UNITED STATES DISTRICT COURT CENTRAL DISTRICT OF CALIFORNIA
June 7, 2012
GB INLAND PROPERTIES, LLC
The opinion of the court was delivered by: Present: The Honorable Percy Anderson, United States District Judge
CIVIL MINUTES - GENERAL
Paul Songco Not Reported N/A
Deputy Clerk Court Reporter Tape No.
Attorneys Present for Plaintiffs: Attorneys Present for Defendants:
Proceedings: IN CHAMBERS - COURT ORDER
The Court is in receipt of a Notice of Removal filed by defendant Kimberley Levay ("Defendant") on May 29, 2012. Plaintiff GB Inland Property's Complaint, filed in San Bernardino County Superior Court, asserts a single cause of action for unlawful detainer. Defendant, who is appearing pro se, asserts that this Court has subject matter jurisdiction on the basis federal question jurisdiction, 28 U.S.C. § 1331.
Federal courts are courts of limited jurisdiction, having subject matter jurisdiction only over matters authorized by the Constitution and Congress. See, e.g., Kokkonen v. Guardian Life Ins. Co., 511 U.S. 375, 377, 114 S. Ct. 1673, 1675, 128 L. Ed. 2d 391 (1994). A "strong presumption" against removal jurisdiction exists. Gaus v. Miles, Inc., 980 F.2d 564, 567 (9th Cir. 1992). In seeking removal, the defendant bears the burden of proving that jurisdiction exists. Scott v. Breeland, 792 F.2d 925, 927 (9th Cir. 1986).
This is the second time that Defendant has filed a Notice of Removal for the same complaint. Defendant's' first Notice of Removal was filed on March 16, 2012, and was assigned case number EDCV 12-394 PA (OPx). The Court remanded that case sua sponte on March 21, 2012, holding that Defendant's intent to raise a defense to the Complaint based on the Protecting Tenants at Foreclosure Act of 2009, 12 U.S.C. § 5220, did not create federal question jurisdiction. Defendant filed the current Notice of Removal in an apparent attempt to cure the defect in the first Notice of Removal by alleging a different basis for the federal question jurisdiction. Specifically, Defendant claims that various federal statutes or regulations, such as the Real Estate Settlement Procedures Act and the Truth in Lending Act, provide bases for removal.
A second removal is permissible when made on new grounds arising from subsequent pleadings or events. See Peabody v. Maud Van Cortland Hill Schroll Trust, 892 F.2d 772, 776 (9th Cir. 1989); One Sylvan Rd. N. Assocs. v. Lark Int'l, Ltd., 889 F. Supp. 60, 62--63 (D. Conn. 1995) ("A defendant who fails in an attempt to remove on the initial pleadings can file a second removal petition when subsequent pleadings or events reveal a new and different ground for removal.") (emphasis added). However, a party cannot remove a case twice based on the same grounds. See Seedman v. U.S. Dist. Court for Cent. Dist. of Cal., 837 F.2d 413, 414 (9th Cir. 1988) (noting that "a second removal petition based on the same grounds does not 'reinvest' the court's jurisdiction"). Indeed, a second attempt at removal is justified only when there has been a "substantial change in the nature of the instant case since it was last in this court." One Sylvan, 889 F. Supp. at 64; see also Kirkbride v. Continental Cas. Co., 933 F.2d 729 (9th Cir. 1991) (allowing successive attempt at removal because defendant's petition was based on newly enacted legislation that gave defendant new removal rights).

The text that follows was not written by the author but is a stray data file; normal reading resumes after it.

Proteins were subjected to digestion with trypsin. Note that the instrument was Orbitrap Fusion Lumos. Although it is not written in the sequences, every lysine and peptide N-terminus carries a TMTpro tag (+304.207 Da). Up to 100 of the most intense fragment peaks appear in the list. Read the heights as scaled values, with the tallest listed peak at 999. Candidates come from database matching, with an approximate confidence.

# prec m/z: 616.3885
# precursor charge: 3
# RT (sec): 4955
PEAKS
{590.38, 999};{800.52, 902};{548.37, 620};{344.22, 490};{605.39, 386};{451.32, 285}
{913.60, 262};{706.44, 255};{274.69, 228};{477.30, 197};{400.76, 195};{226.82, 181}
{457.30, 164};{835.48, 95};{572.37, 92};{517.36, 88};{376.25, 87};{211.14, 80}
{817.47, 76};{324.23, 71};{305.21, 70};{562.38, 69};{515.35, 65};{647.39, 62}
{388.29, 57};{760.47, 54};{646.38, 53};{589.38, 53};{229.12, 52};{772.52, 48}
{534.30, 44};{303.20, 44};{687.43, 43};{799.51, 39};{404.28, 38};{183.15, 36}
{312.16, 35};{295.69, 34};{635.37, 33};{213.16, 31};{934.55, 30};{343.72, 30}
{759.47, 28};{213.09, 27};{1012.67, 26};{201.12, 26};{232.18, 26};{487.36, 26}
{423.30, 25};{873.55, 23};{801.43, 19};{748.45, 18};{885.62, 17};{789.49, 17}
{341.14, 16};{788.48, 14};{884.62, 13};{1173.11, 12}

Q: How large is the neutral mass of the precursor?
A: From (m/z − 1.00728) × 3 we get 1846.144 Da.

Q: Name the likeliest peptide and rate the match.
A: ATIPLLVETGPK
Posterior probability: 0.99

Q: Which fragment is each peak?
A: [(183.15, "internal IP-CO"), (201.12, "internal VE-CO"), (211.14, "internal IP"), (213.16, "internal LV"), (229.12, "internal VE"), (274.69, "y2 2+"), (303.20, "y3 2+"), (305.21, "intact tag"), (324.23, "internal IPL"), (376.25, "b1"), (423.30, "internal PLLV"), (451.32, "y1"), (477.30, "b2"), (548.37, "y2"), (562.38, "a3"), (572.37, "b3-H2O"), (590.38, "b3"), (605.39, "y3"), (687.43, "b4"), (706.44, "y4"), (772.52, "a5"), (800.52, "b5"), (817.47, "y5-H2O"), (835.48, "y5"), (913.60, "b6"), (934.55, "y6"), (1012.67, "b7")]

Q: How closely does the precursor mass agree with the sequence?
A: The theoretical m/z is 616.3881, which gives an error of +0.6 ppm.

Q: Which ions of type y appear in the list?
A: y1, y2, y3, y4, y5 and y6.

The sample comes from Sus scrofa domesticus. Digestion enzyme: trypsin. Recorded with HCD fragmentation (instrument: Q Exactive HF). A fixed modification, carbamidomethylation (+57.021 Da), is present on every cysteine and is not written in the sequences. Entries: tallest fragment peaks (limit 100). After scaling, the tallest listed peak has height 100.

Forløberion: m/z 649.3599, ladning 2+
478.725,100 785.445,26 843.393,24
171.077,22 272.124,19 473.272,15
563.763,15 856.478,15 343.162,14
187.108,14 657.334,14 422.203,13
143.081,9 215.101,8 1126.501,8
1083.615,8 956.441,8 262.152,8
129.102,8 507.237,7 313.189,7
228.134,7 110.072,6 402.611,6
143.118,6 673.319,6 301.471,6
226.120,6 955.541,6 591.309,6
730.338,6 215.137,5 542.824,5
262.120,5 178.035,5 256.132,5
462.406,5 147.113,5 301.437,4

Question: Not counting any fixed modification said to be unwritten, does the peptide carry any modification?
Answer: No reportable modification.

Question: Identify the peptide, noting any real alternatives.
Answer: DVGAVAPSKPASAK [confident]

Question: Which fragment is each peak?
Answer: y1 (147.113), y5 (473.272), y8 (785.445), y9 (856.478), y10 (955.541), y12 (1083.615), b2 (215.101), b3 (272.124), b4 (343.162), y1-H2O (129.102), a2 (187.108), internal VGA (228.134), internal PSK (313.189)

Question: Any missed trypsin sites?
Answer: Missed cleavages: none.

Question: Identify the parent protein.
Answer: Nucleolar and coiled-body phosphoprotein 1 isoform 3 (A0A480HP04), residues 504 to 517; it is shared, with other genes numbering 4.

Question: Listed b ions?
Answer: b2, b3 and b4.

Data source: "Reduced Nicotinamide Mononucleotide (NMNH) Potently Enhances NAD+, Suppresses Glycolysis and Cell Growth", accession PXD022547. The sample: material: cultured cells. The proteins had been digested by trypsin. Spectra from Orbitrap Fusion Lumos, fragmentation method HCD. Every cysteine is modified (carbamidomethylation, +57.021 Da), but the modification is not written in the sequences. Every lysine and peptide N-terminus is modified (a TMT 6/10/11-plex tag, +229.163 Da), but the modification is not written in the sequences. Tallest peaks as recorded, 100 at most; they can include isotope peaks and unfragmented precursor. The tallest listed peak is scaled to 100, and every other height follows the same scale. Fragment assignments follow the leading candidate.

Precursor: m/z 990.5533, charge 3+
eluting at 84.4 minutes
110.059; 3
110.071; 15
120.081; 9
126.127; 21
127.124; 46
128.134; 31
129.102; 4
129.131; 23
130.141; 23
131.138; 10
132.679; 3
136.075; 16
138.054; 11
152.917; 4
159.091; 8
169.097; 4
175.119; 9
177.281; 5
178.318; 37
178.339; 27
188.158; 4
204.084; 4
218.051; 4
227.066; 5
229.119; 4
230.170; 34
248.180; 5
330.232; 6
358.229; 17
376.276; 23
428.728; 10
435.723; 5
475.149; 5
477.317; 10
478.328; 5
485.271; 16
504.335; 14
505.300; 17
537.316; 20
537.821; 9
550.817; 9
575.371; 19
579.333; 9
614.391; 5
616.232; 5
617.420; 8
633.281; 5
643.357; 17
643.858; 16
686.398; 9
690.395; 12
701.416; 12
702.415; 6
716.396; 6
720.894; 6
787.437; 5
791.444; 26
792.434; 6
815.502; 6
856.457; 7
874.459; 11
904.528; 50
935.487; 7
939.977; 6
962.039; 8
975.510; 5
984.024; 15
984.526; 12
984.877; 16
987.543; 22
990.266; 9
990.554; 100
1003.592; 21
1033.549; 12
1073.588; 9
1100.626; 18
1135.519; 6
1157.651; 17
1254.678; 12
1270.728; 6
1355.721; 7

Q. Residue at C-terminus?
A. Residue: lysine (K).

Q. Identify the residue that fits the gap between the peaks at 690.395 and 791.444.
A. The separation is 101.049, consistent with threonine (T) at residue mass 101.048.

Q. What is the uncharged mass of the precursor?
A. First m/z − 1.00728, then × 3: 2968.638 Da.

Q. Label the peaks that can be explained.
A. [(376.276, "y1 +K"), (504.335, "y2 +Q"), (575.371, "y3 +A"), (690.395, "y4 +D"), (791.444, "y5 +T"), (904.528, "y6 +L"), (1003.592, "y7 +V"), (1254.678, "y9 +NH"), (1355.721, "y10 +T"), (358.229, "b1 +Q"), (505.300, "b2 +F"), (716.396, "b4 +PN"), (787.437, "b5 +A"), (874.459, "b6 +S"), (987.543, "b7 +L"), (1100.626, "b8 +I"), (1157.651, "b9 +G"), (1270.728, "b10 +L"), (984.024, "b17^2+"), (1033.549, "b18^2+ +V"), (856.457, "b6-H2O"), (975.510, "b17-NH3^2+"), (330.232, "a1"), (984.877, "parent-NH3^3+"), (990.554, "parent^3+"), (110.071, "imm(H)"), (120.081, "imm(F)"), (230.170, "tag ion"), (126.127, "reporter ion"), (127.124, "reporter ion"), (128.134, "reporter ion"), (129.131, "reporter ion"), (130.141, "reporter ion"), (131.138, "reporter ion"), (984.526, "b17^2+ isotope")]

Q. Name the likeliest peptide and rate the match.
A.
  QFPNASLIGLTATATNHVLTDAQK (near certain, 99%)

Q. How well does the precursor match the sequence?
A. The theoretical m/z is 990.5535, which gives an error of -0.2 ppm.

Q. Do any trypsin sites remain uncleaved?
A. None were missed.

Here, there has been no change in the nature of the case or relevant law, and there have not been any subsequent pleadings or papers which might provide a new and different basis for a second removal. The current Notice of Removal merely contains additional, conclusory allegations that federal statutes and regulations in existence at the time of her first petition govern her mortgage and thus provide bases for removal. These allegations are insufficient. They do not constitute a new and different ground for removal and are not based on a substantial change in the nature of the case since it was last in this Court. As such, Defendant has impermissibly attempted to remove this action twice.
Accordingly, Defendant has failed to meet her burden of showing an adequate basis for this Court's jurisdiction over this action. Because the Court lacks subject matter jurisdiction, this action is hereby remanded to the San Bernardino Superior Court, Case No. UDDS 1106324. See 28 U.S.C. § 1447(c).
IT IS SO ORDERED.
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